If you earn all or part of your income from investment sources you might find difficulty in getting the bank to accept these as income sources for approving your home loan.
In simple terms the bank will lend to you on the basis that you can pay back the loan over the term of the loan. They want to verify that you have sufficient on-going income to make the loan repayments every month.
A key issue here is that investment income can be lumpy and of uncertain amount. For example share dividends may only be paid once a year and the dividend amount may change each year. Or in a bad year there may be no dividend
How each bank makes an assessment of your investment income could vary enormously so the bank’s policy on how it calculates your income will be very important to you.
Here are some of the income issues to be explored:
- You are likely to be asked for 2 or 3 years documented history on non-property income such as shares. Income from recent share acquisitions may not be accepted.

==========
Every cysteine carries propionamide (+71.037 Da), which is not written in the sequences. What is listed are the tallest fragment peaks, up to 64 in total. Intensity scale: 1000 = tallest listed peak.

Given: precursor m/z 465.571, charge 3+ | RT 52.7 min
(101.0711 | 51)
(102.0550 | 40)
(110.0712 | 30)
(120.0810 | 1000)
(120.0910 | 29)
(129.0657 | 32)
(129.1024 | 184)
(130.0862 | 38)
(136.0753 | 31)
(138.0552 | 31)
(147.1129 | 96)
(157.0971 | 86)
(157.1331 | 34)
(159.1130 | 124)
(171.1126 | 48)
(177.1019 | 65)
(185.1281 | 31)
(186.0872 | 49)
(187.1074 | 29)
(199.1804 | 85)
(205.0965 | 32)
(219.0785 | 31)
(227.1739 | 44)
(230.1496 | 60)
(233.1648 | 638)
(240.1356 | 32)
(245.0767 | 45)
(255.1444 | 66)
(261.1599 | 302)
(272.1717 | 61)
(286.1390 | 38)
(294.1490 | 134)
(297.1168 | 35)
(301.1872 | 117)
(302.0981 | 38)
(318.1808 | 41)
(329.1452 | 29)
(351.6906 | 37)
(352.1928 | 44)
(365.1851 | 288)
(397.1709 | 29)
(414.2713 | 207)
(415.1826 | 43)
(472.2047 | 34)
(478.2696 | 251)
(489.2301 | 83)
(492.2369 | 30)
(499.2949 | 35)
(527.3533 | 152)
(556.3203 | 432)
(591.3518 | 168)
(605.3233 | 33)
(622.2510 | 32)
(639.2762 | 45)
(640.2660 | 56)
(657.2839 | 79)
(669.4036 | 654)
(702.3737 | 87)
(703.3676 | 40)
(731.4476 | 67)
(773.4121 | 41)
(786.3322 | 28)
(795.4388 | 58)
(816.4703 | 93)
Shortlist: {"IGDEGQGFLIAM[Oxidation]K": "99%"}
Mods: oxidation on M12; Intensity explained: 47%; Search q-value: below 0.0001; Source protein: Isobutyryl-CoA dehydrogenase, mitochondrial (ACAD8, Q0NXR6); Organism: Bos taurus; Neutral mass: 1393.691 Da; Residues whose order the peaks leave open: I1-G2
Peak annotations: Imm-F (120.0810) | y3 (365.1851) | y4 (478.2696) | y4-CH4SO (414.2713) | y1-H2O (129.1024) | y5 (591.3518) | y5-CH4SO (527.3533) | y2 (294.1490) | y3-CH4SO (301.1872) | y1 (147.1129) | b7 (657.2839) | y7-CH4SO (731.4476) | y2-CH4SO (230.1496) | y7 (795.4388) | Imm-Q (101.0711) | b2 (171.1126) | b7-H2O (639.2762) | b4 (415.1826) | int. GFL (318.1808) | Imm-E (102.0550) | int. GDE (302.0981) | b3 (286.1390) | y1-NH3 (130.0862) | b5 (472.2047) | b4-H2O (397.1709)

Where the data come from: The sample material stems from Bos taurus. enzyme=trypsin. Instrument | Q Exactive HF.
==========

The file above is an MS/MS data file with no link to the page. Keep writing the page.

- Depending upon whether your investment income has increasing or decreasing year-on-year the bank might use the highest, lowest or an average of your income
- Capital gains income is often excluded as it’s usually not on-going annual income
- Deductible interest may or may not be considered in calculating income. For property investors this is an extremely important issue
- Rental income is usually discounted to allow for property costs. Commonly 80% of rental is used by in some cases rental income could be further discounted or excluded all together.
Key Finance has the calculators for each lender on our panel so we can provide you with more accurate calculations of how much you can borrow.